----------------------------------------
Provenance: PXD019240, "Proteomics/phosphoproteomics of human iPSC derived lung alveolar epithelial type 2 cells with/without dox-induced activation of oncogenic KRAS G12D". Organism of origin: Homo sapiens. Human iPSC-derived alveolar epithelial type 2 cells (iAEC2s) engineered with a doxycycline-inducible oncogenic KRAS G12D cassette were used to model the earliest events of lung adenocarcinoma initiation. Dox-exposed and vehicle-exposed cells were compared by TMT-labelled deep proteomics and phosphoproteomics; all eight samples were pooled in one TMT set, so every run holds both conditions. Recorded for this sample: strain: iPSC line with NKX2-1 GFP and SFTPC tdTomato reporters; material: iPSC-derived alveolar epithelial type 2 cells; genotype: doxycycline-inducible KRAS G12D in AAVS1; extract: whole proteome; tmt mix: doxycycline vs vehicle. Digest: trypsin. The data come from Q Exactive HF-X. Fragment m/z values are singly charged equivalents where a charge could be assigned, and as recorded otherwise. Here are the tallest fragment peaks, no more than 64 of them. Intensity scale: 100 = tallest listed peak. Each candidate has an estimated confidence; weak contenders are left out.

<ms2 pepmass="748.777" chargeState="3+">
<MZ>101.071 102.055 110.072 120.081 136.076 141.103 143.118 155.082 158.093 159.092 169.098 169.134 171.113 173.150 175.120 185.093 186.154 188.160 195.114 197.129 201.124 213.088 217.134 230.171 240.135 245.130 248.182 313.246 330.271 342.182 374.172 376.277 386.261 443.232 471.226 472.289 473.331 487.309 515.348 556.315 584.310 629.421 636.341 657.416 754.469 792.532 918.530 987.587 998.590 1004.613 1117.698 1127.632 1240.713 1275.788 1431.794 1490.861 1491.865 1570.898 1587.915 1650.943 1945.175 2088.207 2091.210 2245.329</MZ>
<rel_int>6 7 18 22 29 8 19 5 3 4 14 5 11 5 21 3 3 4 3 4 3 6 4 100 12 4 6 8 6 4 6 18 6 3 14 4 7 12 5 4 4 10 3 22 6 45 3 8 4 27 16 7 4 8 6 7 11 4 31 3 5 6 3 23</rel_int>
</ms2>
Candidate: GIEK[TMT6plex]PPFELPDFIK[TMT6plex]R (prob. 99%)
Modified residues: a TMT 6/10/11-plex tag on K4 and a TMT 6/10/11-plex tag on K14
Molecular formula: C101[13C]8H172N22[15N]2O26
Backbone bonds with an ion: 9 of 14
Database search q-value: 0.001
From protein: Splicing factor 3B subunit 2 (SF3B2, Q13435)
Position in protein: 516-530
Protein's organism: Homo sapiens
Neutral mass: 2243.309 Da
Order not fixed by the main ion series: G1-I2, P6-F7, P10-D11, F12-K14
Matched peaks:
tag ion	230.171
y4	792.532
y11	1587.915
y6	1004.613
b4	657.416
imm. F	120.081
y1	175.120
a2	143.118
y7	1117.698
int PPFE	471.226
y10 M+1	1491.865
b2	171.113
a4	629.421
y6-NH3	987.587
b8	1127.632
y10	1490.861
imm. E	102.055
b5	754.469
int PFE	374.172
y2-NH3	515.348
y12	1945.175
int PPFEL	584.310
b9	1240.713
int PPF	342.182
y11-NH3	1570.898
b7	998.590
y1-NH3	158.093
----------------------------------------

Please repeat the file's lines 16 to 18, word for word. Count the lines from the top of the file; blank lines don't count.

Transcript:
Matched peaks:
tag ion	230.171
y4	792.532